It was Wells' great influence, T.H. Huxley, who coined the phrase 'agnostic' (literally referring to an inability to know whether or not God exists), but Wells seemed more certain about matters. He claims to have been "born blaspheming," and fully embraced his atheism at age fifteen as "the last rack of a peevish son-crucifying Deity dissolved away into blue sky" (Experiments in Autobiography, 1934).

Whilst The Time Machine is not a direct attack on belief in a God, to what extent is God conspicuous by his absence? A contemporary review made this the very basis of its criticism of the book, saying that the book should only be read 'because it will draw attention to the great moral and religious factors in human nature which he [Wells] appears to ignore.' Whilst Christianity reserves the fate of man for the final judgement of God, The Time Machine leaves him for the ravages of evolution until he has evolved through brute or herbivore to extinction. To what extent might religious opposition to the book be connected to the greater debate surrounding Darwinism? Moreover, The Time Traveller makes no direct reference to God or Religion within the book, nor do his sceptical audience. The closest Wells comes is the religious reference in the naming of the Eloi and the Morlock. Why might Wells be using religious references for the names of future-man?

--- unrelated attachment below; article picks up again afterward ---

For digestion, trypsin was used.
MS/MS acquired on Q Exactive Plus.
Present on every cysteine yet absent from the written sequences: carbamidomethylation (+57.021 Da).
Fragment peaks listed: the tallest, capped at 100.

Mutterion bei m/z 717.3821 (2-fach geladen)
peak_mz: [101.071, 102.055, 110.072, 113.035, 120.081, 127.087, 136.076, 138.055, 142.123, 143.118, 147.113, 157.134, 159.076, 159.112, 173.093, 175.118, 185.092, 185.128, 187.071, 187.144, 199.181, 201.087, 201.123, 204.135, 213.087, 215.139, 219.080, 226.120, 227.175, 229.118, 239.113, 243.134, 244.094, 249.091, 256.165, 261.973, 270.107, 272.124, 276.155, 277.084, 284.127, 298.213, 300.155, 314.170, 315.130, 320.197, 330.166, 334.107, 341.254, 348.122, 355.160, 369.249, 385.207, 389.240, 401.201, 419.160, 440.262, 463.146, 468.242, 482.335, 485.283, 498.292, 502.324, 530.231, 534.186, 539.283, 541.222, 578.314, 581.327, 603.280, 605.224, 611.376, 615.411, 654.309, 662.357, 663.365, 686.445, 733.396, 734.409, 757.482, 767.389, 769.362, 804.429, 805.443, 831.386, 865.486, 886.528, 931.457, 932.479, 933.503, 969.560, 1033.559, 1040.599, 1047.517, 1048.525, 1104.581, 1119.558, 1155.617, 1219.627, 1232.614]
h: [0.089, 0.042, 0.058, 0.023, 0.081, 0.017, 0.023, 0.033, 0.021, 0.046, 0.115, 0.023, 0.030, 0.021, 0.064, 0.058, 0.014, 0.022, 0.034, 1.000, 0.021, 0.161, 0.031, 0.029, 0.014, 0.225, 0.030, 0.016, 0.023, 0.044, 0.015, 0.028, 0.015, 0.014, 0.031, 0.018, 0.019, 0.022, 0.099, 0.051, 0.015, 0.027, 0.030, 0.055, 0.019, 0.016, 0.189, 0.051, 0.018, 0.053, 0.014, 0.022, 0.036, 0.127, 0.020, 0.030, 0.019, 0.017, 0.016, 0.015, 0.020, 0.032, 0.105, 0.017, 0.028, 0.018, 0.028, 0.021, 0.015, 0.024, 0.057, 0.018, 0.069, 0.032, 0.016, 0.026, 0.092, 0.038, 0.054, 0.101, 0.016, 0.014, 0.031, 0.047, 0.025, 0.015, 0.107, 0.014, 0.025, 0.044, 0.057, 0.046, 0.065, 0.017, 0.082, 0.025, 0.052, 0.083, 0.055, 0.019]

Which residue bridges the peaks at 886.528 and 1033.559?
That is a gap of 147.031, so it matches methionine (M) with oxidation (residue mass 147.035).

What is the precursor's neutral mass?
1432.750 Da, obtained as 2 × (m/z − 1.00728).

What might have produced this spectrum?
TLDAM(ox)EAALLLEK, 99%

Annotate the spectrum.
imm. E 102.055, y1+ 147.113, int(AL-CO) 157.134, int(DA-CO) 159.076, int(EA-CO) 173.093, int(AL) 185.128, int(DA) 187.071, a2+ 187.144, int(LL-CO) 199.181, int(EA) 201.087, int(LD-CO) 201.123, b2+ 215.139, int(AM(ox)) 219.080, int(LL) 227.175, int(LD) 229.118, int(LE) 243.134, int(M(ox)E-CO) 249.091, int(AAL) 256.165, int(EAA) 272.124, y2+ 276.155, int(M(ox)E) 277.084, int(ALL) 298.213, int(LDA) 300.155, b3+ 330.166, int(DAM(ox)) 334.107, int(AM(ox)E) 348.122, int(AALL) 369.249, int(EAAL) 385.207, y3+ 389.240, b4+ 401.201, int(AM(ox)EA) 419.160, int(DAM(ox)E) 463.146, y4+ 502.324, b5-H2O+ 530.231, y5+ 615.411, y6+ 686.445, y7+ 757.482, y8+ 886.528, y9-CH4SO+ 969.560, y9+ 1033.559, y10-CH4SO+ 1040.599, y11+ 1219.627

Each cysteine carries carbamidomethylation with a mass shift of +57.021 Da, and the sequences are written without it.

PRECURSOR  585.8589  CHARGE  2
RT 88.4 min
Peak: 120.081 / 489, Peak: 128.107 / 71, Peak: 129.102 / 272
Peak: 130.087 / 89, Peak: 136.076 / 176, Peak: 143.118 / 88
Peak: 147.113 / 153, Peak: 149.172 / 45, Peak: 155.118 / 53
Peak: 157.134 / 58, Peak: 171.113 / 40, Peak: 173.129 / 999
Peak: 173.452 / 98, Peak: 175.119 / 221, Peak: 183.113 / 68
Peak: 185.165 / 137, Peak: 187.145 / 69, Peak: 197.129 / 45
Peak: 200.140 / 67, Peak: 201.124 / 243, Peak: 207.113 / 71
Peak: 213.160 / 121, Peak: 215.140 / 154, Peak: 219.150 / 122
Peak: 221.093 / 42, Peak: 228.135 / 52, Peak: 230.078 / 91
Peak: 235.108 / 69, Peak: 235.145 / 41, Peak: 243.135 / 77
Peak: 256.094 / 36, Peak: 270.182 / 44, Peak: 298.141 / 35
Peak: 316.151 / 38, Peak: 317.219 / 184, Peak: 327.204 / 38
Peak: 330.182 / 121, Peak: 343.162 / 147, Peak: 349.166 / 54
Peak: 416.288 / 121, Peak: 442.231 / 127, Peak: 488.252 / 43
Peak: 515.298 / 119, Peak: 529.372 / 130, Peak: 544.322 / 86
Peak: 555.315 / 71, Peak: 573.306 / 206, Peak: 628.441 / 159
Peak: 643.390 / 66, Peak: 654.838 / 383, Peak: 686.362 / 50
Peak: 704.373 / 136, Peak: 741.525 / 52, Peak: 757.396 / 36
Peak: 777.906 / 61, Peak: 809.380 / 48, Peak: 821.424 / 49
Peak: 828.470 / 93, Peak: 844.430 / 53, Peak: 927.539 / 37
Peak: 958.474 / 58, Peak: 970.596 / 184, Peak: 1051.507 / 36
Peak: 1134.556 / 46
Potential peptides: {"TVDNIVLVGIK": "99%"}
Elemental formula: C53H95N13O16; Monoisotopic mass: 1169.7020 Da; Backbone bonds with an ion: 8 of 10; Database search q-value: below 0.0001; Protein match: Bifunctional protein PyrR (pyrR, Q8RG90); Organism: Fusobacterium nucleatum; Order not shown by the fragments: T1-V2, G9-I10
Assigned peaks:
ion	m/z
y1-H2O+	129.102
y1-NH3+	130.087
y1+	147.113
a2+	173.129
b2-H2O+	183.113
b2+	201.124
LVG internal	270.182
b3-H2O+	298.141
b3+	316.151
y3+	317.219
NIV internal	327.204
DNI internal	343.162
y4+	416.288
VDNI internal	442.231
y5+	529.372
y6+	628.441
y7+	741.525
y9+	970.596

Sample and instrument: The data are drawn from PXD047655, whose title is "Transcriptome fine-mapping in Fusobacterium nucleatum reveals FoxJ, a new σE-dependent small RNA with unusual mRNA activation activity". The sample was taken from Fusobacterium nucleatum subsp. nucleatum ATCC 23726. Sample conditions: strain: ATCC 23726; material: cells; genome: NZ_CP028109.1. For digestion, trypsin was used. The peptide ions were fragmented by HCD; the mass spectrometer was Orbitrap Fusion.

Examine the Narrator's Epilogue. He reveals that the Time Traveller "thought but cheerlessly of the Advancement of Mankind, and saw in the growing pile of civilisation only a foolish heaping that must inevitably fall back upon and destroy its makers in the end. If that is so, it remains for us to live as though it were not so." A humanist conclusion?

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